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June 25, 2010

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Richard Gershon

Tim the main thing is that only one law school can count you in their student-faculty ratio. If you taught a class for TSU, while maintaining your South Texas teaching load, you could only be counted as a full-time faculty member by South Texas. If you teach exclusively at Case for a semester, they can count you as a full-time faculty member for that semester, but South Texas should not also count you. I think of a visitor as someone who I can count as a full-time faculty member.

I recently taught a course for Stetson in their LL.M. program, while I taught my full load at Charleston. I was called an adjunct professor, which I think was the appropriate title.

Please come visit us in Oxford!!!

AnonyMarket

Among the post-practice, pre-tenure track positions (such as the Bigelow and Duke's VAP Program), I personally tend to think whether someone is a VAP has to do with whether they are teaching doctrinal courses. Accordingly, if you're administering or helping teach LRW through one of various "fellowships" designed for aspiring law professors (E.g., Climenko, Columbia Associates-in-Law, Tulane's Forrester Fellows), you're not a "visitor." However, if you're teaching doctrinal courses at a school (E.g., Duke's program, Cornell's program, Northwestern's program, etc.), you're a visitor.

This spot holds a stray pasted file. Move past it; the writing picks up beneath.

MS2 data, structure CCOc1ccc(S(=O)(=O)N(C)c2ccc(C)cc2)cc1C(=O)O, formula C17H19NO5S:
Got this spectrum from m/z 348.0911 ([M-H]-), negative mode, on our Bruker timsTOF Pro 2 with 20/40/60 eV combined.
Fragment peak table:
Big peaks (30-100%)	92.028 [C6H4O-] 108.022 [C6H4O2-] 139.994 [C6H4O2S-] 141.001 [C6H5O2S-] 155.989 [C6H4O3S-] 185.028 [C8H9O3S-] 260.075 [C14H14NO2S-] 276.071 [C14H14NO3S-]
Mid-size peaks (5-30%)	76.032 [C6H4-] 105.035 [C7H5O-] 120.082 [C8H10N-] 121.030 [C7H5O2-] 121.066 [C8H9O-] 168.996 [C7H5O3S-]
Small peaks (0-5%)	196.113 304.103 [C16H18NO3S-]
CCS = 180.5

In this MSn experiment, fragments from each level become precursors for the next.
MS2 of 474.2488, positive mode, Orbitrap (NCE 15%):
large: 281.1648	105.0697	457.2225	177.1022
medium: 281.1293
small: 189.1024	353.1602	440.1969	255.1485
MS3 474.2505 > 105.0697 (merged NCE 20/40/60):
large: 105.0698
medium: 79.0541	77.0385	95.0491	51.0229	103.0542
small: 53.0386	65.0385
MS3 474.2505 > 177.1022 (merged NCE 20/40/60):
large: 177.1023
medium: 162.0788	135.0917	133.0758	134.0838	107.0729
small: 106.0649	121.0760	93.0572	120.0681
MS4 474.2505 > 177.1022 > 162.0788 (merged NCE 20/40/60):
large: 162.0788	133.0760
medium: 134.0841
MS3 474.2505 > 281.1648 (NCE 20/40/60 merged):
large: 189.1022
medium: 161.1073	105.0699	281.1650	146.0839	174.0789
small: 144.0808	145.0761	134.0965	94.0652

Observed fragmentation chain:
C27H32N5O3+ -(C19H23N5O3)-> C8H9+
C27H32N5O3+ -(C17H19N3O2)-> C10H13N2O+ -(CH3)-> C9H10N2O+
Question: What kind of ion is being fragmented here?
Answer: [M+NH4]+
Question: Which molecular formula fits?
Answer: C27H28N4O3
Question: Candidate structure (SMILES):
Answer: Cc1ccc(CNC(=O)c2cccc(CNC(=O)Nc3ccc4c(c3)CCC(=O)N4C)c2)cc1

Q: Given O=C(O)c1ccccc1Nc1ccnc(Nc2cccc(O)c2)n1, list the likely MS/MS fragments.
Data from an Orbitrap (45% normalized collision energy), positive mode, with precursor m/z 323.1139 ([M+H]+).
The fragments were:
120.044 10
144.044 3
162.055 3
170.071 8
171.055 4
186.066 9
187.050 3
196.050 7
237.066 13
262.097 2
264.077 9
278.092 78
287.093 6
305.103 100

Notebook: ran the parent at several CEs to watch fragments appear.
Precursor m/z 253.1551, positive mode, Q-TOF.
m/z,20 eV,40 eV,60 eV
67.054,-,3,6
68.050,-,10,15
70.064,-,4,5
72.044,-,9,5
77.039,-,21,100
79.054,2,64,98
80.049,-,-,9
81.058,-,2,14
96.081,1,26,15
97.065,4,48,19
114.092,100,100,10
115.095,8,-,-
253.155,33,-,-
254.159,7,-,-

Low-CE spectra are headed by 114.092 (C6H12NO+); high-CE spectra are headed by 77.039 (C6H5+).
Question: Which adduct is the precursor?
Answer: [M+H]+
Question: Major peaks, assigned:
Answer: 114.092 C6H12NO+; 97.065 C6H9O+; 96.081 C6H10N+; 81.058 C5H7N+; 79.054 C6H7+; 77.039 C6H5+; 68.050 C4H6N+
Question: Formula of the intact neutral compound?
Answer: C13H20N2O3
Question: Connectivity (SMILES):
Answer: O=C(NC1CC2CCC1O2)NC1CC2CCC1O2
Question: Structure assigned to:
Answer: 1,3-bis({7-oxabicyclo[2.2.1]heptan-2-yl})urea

Alfred Brophy

Tim, perhaps you should have titled this post: "How many law professors can dance on the head of a pin and all that!" (smiling). Without giving it a lot of thought, I'd say all four examples count as visitors, but I guess it also depends in part on what purpose you have in counting visitors. I think Brian Leiter's made an observation along these lines when he posts on visits at our nation's most elite law schools.

Some of this discussion reminds me of the question about whether Barack Obama was "law professor" or not. Some purists said something along the lines of, "he wasn't a professor; he wasn't on tenure track." Most people don't see those fine distinctions.

There's a related issue when the lateral list comes out, as I recall. Because there's a question of whether someone who's moving from a "visiting assistant professor" is a lateral or entry level....

Having said all that, doesn't this blog have a separate list of "visiting assistant professors"? Maybe, Tim, you should also have lists for Bigelows and similar programs, adjuncts, visiting scholars, and whatnot. More lists might help capture the exciting things that are going on at law schools around the country.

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